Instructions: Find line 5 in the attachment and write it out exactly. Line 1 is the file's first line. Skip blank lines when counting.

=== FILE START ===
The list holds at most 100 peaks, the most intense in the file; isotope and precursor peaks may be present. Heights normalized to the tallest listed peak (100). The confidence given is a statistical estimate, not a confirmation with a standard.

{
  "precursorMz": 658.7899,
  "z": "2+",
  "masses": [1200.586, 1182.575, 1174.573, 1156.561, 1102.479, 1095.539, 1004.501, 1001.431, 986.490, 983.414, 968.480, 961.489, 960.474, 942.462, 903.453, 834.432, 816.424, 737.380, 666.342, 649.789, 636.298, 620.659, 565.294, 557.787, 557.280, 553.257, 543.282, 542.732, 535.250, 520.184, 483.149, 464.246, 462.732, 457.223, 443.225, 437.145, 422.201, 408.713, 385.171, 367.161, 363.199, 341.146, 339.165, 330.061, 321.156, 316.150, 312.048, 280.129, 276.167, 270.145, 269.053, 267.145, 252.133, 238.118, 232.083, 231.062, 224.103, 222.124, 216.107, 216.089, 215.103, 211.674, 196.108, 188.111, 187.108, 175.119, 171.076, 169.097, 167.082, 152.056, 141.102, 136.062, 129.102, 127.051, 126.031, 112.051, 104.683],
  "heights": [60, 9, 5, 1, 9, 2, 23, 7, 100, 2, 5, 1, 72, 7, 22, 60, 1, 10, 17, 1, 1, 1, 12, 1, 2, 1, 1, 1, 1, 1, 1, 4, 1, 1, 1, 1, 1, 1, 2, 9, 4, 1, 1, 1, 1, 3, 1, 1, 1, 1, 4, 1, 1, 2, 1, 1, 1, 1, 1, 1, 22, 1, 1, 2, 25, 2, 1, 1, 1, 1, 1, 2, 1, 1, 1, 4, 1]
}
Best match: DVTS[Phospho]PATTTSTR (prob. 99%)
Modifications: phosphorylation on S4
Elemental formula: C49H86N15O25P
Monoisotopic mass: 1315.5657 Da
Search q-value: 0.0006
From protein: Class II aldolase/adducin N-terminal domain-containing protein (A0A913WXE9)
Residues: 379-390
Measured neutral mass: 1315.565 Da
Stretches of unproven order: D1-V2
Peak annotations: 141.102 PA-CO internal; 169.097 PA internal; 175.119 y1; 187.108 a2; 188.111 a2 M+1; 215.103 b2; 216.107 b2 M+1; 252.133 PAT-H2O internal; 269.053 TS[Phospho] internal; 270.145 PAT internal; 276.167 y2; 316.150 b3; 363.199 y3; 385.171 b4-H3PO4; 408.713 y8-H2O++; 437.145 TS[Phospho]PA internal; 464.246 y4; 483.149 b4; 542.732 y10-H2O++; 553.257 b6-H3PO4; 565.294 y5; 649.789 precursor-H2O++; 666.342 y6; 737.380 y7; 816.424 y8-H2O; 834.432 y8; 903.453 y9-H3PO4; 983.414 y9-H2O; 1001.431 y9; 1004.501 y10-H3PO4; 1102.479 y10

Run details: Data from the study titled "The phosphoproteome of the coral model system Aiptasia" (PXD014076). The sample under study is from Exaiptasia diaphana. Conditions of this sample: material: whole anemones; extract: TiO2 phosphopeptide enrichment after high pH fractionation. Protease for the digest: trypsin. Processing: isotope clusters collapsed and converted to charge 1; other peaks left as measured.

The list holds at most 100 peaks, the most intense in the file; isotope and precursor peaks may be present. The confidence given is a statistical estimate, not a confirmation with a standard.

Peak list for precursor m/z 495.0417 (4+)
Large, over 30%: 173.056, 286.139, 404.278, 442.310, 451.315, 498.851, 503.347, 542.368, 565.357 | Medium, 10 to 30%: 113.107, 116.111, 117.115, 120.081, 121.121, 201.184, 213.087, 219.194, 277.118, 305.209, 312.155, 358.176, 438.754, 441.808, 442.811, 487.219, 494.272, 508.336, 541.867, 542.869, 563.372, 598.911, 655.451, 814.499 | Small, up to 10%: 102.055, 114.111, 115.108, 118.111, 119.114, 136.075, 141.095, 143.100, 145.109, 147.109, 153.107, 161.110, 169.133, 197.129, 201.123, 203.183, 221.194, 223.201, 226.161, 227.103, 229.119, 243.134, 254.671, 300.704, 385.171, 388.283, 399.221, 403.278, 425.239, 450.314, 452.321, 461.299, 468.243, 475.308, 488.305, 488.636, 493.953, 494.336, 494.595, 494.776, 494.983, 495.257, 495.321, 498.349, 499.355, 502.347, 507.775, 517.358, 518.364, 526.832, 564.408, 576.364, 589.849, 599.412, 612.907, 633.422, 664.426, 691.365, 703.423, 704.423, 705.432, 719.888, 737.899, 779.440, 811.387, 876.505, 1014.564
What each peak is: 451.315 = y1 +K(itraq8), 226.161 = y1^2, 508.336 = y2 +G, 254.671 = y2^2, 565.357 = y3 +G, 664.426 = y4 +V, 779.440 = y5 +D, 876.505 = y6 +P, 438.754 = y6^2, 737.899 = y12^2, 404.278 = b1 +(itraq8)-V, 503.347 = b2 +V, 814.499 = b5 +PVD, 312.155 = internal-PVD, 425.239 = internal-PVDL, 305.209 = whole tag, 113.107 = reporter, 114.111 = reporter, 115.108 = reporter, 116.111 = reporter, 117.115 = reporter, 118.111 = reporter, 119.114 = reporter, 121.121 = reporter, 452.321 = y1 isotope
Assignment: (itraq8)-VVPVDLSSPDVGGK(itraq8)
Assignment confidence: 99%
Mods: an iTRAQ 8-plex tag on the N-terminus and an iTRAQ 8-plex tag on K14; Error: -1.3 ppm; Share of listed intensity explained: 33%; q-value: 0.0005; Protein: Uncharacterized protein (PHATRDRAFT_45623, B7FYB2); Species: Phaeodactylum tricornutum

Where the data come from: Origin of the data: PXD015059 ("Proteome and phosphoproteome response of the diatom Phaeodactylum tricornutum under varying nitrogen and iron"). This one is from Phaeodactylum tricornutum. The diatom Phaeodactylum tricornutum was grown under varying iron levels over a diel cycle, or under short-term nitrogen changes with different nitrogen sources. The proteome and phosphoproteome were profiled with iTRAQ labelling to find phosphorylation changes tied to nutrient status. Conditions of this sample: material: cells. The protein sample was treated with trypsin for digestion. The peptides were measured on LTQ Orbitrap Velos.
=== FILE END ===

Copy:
  "masses": [1200.586, 1182.575, 1174.573, 1156.561, 1102.479, 1095.539, 1004.501, 1001.431, 986.490, 983.414, 968.480, 961.489, 960.474, 942.462, 903.453, 834.432, 816.424, 737.380, 666.342, 649.789, 636.298, 620.659, 565.294, 557.787, 557.280, 553.257, 543.282, 542.732, 535.250, 520.184, 483.149, 464.246, 462.732, 457.223, 443.225, 437.145, 422.201, 408.713, 385.171, 367.161, 363.199, 341.146, 339.165, 330.061, 321.156, 316.150, 312.048, 280.129, 276.167, 270.145, 269.053, 267.145, 252.133, 238.118, 232.083, 231.062, 224.103, 222.124, 216.107, 216.089, 215.103, 211.674, 196.108, 188.111, 187.108, 175.119, 171.076, 169.097, 167.082, 152.056, 141.102, 136.062, 129.102, 127.051, 126.031, 112.051, 104.683],